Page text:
Friday, 4 April 2008


I need to prepare a short talk on motivation for my school, so, if you don't mind, I'll think aloud here.
Motivation is a difficult topic. On a good day, motivation should be seen, not heard. You are a really good teacher, right? Right. You always prepare your classes thoroughly, right? Right. So, your students are always motivated, all of them, right?
We all know this is not always the case. Teachers are often ashamed to talk about this problem, because, more often than not, they blame themselves.
How do you know your students are not motivated?
You walk into the classroom full of enthusiasm. You have been preparing your class the previous night and you have a killer activity that's going to fascinate them. Or it is an old activity, the one that's never failed you. Everything seems to be working fine on the surface, but by the end of the class, you, the teacher, are bored to death. In your own class. That's how you know. If this happens once, or even twice, you shouldn't worry much. Maybe they are tired or it is spring time and they are all in love. If it keeps happening, though, you probably have a class that has a problem with motivation.
There are different reasons for this, of course, and sometimes it is hard to find out what the problem is. I believe that, to motivate a particularly unmotivated class, you first have to find out why they are not motivated. A possible list of reasons:
1. Maybe they don't really want to be there at all. Maybe someone - their parents or their employers - want them to learn the language. Maybe all they want is a diploma.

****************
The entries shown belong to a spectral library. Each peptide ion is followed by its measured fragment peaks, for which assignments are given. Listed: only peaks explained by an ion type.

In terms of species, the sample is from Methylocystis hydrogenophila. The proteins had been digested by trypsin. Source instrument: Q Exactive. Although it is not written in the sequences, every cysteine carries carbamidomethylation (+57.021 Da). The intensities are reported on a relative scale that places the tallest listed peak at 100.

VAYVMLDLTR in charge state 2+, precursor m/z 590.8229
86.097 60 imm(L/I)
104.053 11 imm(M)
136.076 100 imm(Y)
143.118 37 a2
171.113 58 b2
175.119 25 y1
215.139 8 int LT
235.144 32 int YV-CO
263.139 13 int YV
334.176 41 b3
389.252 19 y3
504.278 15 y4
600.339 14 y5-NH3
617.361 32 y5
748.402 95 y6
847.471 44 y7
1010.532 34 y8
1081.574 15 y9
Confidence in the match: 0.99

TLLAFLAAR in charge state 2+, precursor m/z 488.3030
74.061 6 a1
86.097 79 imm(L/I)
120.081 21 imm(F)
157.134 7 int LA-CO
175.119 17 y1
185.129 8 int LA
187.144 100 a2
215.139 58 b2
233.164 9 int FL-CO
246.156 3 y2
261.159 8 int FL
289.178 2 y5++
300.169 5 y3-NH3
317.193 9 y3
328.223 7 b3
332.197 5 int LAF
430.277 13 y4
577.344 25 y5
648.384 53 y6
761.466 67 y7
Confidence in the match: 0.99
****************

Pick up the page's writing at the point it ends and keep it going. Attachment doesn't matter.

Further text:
2. They expect too much. They want to be fluent by the end of their elementary course, they want everything at once. And they thought it would be easy.
3. The course is too difficult for them. They refuse to go one course below the one they are attending (sometimes even two courses below), because they believe that, with hard work, they'll catch up.
4. The course is too easy for them, but again, they won't listen to you.
5. They want you to teach them. Whether they learn or not is your responsibility, not theirs.
6. The classmates don't like each other too much. I am fascinated by group dynamics and it is interesting to watch how everything in the class changes if there is a new student or if one or two students leave the class.
7. They don't come to their classes regularly. They usually have a good reason for this, but it is a big problem.
8. They don't have enough time to study at home.
The list goes on.
Now that we have defined our enemy, we should start working on the solution.
So, how do you motivate a particularly unmotivated class?
End of part one.
In the meantime, feel free to add your ideas and comments here.

You can see Part Two here.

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